Pharmacy Students Aren’t Ready for the Real World

August 8, 2018

It’s time to fix the disconnect between what students are taught and what’s needed to practice.

Back in 1980 when I was attending pharmacy school at the University of Pittsburgh, I had dinner with Lewis Dittert, PhD, dean, and William E. Woods, who was then the executive vice president of the National Association of Retail Druggists, now known as the NCPA. During our dinner the discussion focused around better preparation for students to become pharmacists upon graduation.

I remember Dr. Dittert sharing a story about a preceptor who was irritated that the student pharmacist couldn’t change the tape in the cash register. Dr. Dittert explained that with all that needed to be taught with respect to pharmacology, pharmaceutics, and patient care, certainly the schools of pharmacy couldn’t be obligated to teach such a task as changing cash register tape. By the end of that dinner I learned the disconnect between practicing pharmacists and academia.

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After practicing for 37 years, and precepting 60-plus students from four different institutions, I see that many of these sixth-year students aren’t prepared for practicing in the real world.

One skill set that our students seem to excel in is their ability to “look stuff up.” Unfortunately, this gives them the comfort that all they need to know can be found on their phones or tablets. In the real world, such luxury is not practical.

I tell students, “A physician will never consult you with a question that can be found on your phone. They have phones, too!” We pharmacists need to have a working knowledge of therapeutics, after all that is our area of expertise.

I understand that the education of our pharmacists has indeed shifted since I graduated 37 years ago. I realize students are not sitting in lecture halls with spiral bound notebooks, furiously drawing structures and writing notes from the professor’s chalkboard. However, I feel most students are totally unprepared especially when it comes to self-care (OTC) therapeutics.

This is indeed the area that we pharmacists are expected to excel in. Picture a frantic mother of three who comes to your pharmacy with five prescriptions for the family for Emverm (mebendazole) tablets to treat a pinworm infestation. A single tablet of Emverm costs $450. Certainly, we can’t expect a mom to come up with $2,250, and to repeat the dose in 14 days, as prescribed. We are expected to know the more affordable options, as well as the patient care points.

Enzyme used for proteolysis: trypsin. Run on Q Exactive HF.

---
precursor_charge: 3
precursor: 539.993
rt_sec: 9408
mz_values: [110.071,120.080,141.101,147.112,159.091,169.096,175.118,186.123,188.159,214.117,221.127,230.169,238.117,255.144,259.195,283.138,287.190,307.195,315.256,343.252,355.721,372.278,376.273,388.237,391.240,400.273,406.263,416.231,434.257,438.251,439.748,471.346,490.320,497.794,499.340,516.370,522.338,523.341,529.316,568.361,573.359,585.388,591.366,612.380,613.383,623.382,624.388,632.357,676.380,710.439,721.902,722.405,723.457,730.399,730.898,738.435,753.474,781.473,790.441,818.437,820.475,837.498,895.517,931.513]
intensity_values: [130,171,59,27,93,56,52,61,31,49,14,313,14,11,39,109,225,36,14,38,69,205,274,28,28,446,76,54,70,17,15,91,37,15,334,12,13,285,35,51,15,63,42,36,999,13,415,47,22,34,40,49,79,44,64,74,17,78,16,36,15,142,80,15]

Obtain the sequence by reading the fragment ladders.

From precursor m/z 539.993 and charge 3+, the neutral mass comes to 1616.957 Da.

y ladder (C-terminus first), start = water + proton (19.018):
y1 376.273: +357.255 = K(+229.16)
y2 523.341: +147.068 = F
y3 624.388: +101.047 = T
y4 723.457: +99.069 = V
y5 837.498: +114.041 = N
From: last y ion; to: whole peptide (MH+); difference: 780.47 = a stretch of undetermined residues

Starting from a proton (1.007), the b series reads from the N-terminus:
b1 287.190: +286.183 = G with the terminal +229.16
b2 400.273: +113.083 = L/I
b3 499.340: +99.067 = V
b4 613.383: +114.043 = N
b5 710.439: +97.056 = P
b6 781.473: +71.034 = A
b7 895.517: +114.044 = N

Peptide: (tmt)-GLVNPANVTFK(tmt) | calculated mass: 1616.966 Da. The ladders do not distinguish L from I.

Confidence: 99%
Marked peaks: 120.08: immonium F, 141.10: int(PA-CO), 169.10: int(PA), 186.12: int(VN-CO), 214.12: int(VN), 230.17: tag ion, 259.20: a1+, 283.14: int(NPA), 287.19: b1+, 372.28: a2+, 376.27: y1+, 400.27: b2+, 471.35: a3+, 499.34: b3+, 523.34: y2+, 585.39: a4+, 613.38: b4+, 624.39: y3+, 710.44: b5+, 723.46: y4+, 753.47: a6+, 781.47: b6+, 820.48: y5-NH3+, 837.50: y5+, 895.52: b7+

I get thoroughly frustrated when my students show me over 400 slides covering the ergot alkaloids. A headache specialist in Pittsburgh did a continuing education program 12 years ago and said, “Ergot alkaloids for migraine are hopelessly outdated.” As fun as history might be to teach, or even give background information on, 400 PowerPoint slides on therapeutics that went away over 20 years ago when triptans were introduced is a total waste of time.

This time could be better allocated teaching our students more self-care (OTC) therapeutics, which most seem to be lacking in their clinical year. The two-credit course that most schools have for self-care is not adequate given the plethora of OTC products now available.

I have a great deal of respect for those in academia. The most brilliant minds in the profession of pharmacy are in the hallowed halls of our schools of pharmacy. Unfortunately, most of these brilliant minds don’t spend any time in the community pharmacy practice, where most students eventually end up practicing.

I’d like to see at least one practicing community pharmacist, as well as a hospital pharmacist, on every school of pharmacy’s curriculum committee.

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I use the tagline on my business card “where academia and community pharmacy meet.” I blend academia and patient care in my 1200 square foot drug store. As a pharmacist passionate about the education of our students, I’d like to see more interaction between the schools of pharmacy and practicing community and hospital pharmacists.

As our future students head back to school, I wish them success and a most beneficial year crammed full of information that will benefit their patients. 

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